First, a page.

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Fall/Winter 2010

Trail Blazer

Chuck McMinn’s latest endeavor is building a bike path from Vallejo to Calistoga.

by LeeAnne Jones

For more than 30 years, Chuck McMinn created and financed start-up high-tech companies, and in 2000, he and his wife, Anne, purchased Vineyard 29, a winery just north of St. Helena that produces Cabernet Sauvignon, Sauvignon Blanc, and Cabernet Franc. All well and good, and even delicious, but McMinn, who is a confessed “start-up junkie,” couldn’t sit still for long. His latest endeavor is spearheading a massive Wine Country trail project.

“What we’re doing here is a start-up,” McMinn says of the 44-mile multiuse trail that will run from Vallejo to Calistoga. “You start with a blank sheet of paper, and the end result is constructing and operating a trail system.”

As executive director of the Napa Valley Vine Trail Coalition, McMinn has helped bring together 22 organizations—from the Taxpayers’ Alliance to the Sierra Club—to make up the board that is planning, marketing, and raising funds for the trail. They are working with five city governments on grants and funding, and with winemakers and property owners to secure easements that allow the trail to pass through their land. So far, there has been unqualified enthusiasm among his ranks: “We’ve never had anything less than a unanimous vote in our board meetings. It’s unusual to have that kind of widespread support.”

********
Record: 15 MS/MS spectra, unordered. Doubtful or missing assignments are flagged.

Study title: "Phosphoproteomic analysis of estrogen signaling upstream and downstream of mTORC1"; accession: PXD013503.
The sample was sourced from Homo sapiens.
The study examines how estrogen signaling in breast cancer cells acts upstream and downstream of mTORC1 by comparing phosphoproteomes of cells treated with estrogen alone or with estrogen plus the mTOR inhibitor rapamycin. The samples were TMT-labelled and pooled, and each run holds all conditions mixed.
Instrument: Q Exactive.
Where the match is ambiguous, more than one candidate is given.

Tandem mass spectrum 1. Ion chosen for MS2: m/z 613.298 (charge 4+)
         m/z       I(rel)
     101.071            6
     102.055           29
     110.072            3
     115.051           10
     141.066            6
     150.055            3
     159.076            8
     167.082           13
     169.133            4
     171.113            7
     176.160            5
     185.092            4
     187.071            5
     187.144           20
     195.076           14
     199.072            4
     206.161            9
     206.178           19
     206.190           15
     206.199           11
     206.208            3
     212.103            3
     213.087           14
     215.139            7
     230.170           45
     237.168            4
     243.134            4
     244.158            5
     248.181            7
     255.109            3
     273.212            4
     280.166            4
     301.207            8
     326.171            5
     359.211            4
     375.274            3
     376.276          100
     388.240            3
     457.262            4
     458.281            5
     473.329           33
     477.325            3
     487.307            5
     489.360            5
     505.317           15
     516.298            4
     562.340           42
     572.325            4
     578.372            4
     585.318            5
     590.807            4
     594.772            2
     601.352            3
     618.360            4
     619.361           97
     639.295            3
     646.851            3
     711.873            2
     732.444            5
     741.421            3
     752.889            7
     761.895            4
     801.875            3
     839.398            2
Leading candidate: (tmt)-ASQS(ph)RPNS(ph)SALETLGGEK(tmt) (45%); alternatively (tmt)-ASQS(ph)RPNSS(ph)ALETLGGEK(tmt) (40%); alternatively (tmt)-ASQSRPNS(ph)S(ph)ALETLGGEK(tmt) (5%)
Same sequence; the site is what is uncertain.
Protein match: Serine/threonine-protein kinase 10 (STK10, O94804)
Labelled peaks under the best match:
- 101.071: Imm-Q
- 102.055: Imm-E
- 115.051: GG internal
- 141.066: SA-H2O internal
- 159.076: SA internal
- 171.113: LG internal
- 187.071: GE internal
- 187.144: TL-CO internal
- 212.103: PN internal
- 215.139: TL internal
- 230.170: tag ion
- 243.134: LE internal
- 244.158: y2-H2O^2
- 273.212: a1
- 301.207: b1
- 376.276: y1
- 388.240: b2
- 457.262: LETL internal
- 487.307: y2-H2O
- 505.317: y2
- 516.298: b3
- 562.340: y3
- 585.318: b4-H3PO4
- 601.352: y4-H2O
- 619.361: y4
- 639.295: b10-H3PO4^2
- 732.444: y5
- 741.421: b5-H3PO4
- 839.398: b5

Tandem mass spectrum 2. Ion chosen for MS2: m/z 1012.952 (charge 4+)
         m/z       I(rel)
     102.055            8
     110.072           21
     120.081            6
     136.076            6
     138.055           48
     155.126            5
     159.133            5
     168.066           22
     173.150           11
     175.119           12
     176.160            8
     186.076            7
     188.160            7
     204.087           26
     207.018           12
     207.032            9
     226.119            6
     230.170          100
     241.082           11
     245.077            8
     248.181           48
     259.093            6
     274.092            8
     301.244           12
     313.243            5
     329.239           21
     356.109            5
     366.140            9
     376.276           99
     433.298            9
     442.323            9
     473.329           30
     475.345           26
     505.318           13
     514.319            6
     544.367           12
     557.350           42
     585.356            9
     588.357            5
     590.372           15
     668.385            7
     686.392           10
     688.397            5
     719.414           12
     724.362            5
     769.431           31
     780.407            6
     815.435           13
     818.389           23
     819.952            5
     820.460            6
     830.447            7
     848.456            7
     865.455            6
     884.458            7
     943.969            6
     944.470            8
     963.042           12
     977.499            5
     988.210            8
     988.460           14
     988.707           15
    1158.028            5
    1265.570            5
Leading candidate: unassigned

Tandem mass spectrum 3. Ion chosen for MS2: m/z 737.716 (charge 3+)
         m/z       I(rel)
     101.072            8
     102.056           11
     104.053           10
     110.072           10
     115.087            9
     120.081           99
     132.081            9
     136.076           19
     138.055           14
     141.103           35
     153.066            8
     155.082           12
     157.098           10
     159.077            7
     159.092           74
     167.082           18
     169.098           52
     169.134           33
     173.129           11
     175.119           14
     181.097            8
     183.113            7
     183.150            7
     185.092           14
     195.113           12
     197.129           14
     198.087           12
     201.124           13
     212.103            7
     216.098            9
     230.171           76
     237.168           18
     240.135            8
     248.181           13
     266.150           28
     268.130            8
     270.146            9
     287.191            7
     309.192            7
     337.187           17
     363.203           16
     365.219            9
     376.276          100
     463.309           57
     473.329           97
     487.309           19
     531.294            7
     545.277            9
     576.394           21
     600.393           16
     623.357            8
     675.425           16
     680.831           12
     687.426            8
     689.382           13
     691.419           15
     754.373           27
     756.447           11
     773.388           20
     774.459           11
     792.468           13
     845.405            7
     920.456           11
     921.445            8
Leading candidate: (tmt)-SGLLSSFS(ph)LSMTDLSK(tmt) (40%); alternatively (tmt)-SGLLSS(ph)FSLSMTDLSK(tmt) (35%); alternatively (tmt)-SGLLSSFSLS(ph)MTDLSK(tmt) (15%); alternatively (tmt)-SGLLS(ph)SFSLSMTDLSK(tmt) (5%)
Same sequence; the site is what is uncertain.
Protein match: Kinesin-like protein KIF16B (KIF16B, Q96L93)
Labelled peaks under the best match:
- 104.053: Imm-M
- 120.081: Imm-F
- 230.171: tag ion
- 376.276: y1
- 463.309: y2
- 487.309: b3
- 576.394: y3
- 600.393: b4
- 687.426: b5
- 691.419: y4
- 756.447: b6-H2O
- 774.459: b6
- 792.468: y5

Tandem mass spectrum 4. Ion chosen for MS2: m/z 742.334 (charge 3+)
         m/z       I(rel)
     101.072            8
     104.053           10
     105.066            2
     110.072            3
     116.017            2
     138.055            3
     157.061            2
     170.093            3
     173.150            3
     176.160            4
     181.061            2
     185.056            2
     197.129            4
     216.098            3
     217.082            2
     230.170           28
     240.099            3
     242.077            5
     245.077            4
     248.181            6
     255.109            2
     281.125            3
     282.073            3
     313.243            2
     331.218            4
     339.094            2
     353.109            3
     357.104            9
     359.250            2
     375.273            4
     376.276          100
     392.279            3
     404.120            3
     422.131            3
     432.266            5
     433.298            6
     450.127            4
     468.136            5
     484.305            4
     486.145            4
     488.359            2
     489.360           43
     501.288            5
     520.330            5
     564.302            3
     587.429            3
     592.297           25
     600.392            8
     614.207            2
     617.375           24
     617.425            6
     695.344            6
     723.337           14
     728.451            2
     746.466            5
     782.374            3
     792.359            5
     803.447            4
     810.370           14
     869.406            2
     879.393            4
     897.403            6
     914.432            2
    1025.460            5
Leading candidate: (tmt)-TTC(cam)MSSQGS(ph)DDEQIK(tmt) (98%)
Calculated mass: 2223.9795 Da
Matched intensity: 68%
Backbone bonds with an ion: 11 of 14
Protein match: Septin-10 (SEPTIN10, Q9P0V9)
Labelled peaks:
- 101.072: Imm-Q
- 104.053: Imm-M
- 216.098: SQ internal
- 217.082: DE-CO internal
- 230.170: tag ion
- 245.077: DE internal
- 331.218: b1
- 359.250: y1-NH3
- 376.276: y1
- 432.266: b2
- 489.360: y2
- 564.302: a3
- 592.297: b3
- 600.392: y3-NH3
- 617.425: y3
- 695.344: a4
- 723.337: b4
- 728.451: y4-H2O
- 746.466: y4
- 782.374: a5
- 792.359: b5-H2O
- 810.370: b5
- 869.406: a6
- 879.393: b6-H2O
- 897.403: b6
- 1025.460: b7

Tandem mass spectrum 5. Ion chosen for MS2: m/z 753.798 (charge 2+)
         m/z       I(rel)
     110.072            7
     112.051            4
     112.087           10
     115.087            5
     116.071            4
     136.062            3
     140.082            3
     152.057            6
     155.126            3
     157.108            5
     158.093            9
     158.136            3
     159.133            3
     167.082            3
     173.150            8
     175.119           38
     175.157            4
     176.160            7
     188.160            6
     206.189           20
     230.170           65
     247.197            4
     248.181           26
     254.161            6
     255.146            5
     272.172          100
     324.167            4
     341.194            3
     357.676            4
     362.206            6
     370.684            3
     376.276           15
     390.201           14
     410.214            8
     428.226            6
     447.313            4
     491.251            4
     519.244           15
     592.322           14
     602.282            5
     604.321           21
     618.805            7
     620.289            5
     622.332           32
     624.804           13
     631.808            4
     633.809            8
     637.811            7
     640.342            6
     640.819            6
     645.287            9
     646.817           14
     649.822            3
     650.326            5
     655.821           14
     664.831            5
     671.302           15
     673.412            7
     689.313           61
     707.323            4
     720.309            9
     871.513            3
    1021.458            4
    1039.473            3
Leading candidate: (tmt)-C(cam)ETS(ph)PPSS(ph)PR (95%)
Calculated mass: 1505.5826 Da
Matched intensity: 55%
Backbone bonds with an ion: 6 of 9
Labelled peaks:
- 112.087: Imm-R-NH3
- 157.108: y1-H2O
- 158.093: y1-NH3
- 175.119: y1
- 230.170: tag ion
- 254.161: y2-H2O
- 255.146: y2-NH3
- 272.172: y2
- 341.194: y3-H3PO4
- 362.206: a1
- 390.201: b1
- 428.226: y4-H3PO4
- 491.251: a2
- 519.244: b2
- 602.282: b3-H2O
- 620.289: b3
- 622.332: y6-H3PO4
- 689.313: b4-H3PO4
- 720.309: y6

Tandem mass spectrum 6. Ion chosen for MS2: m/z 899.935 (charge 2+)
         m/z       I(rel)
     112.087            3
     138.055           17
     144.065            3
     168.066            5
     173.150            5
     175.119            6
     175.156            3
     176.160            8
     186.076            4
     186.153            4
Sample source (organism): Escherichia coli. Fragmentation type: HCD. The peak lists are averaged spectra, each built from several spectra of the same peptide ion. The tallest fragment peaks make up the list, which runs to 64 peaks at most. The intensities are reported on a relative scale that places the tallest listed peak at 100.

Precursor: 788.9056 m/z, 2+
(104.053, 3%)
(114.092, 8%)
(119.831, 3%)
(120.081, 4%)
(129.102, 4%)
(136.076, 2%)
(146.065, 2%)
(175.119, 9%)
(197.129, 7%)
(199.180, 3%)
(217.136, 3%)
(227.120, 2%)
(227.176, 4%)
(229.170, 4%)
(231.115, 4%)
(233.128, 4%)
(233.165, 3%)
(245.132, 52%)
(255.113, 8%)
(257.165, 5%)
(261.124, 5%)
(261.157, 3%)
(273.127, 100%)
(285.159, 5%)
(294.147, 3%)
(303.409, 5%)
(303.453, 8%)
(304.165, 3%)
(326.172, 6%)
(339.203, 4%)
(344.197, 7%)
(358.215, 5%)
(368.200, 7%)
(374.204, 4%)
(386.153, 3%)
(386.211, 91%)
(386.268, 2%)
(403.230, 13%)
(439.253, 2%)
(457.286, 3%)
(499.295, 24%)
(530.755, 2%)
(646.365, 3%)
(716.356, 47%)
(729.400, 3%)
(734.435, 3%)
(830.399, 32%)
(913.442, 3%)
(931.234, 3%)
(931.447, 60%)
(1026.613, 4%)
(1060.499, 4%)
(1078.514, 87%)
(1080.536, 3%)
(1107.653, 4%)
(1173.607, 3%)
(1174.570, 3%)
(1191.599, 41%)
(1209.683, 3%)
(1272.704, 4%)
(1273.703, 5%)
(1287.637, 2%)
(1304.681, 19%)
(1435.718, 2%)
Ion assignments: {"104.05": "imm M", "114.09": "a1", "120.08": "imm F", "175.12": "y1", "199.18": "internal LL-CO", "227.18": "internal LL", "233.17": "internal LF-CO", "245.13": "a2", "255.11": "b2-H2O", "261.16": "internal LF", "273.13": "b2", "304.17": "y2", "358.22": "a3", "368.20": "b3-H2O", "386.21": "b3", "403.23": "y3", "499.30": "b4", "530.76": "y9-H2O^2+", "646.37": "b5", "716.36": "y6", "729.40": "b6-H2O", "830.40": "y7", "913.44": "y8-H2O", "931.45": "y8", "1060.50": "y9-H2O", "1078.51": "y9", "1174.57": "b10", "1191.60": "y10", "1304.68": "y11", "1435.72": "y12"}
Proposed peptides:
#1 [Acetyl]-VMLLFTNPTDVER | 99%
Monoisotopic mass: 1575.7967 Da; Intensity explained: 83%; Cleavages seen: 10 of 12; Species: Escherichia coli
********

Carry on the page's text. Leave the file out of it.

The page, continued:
By the end of the year, the trail will be one-quarter complete, with sections already in use in Calistoga, Napa, and Yountville. The “class one” trail is 10 feet wide and paved, with two-foot dirt shoulders and a total elevation change of 325 feet. It is open to walking and cycling, and, when completed, will intersect with the Bay Area Ridge Trail and the San Francisco Bay Trail.

“I received a new bike for Christmas last year,” McMinn says. “I enjoy it, but I’ll enjoy it even more when there is a dedicated place to ride.”

To learn more about, volunteer for, or donate to the Vine Trail, visit vinetrail.org.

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